"An Irishman, possibly born in Connaught, St. Aidan was a monk known for his strict asceticism at the monastery on the island of Iona in Scotland. When the holy King Oswald of Northumbria wanted to convert his people to Christianity, he turned to the Celtic monks of Iona, rather than the Roman clergy at Canterbury.
St. Aidan was consecrated bishop and sent to Northumbria to take charge of the mission. King Oswald gave him the island of Lindisfarne near the royal residence of Bamburg for his episcopal See. St. Aidan also founded the famous monastery on Lindisfarne in 635.
St. Bede, in his ECCLESIASTICAL HISTORY OF THE ENGLISH PEOPLE praises Aidan for his humility and piety, recommending him as a model for other bishops and priests to follow.
He was not attached to the things of this world, nor did he seek earthly treasures. Whenever he received gifts from the king or from rich men, he distributed them to the poor. On Wednesdays and Fridays he would fast from all food until the Ninth Hour (about 3 P.M.), except during the paschal season.
He travelled mainly by foot and visited all he came across. As St. Bede tells us;
"Whether rich or poor, if unbelievers, to embrace the mystery of the faith, or, if already Christians, he would strengthen them in the faith and stir them up, by words and actions, to alms and good works. He was accustomed not only to teach the people committed to his charge in church, but also feeling for the weakness of a new-born faith, to wander round the provinces, to go into the houses of the faithful, and to sow the seeds of God's Word in their hearts, according to the capacity of each."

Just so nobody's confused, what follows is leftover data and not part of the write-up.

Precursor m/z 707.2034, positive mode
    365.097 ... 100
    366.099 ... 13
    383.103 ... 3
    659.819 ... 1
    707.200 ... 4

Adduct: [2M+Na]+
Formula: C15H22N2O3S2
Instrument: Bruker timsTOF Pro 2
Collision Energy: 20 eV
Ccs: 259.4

When a feast was set before him he would give the food away to the hungry. The presents he received were given to the poor or used to buy the freedom of slaves, some of whom entered the priesthood. During Lent Aidan would retire to the small island of Farne for prayer and penance.
Saint Aidan departed to the Lord on August 31. He died at Bamburgh, by the west wall of the church. The beam on which he was leaning to support himself still survives, even though the church was twice destroyed by fire. The beam may still be seen in the ceiling of the present church, above the baptismal font.
On the day St. Aidan died, St. Cuthbert (March 20) was a young man tending his master’s sheep. Looking up, Cuthbert saw a vision of angels bearing someone’s soul to heaven in a sphere of fire. Later, he learned that Bishop Aidan had died at the very hour that he had seen the vision.
At first, the holy bishop Aidan was buried at Lindisfarne on the right side of the altar in the church of St. Peter. In 664 the Synod of Whitby declared that all the churches of Britain must follow Roman practices, and that Celtic customs were to be suppressed. St. Colman, the third Bishop of Lindisfarne, was unable to accept this decision. Therefore, he decided to retire to Iona, taking the bones of Saint Aidan with him. Celtic customs survived on Iona until the eighth century."
[Sources: OCA/ St. Aidan's Episcopal Church/ Greek City Times/ orthodoxtimes(.com)]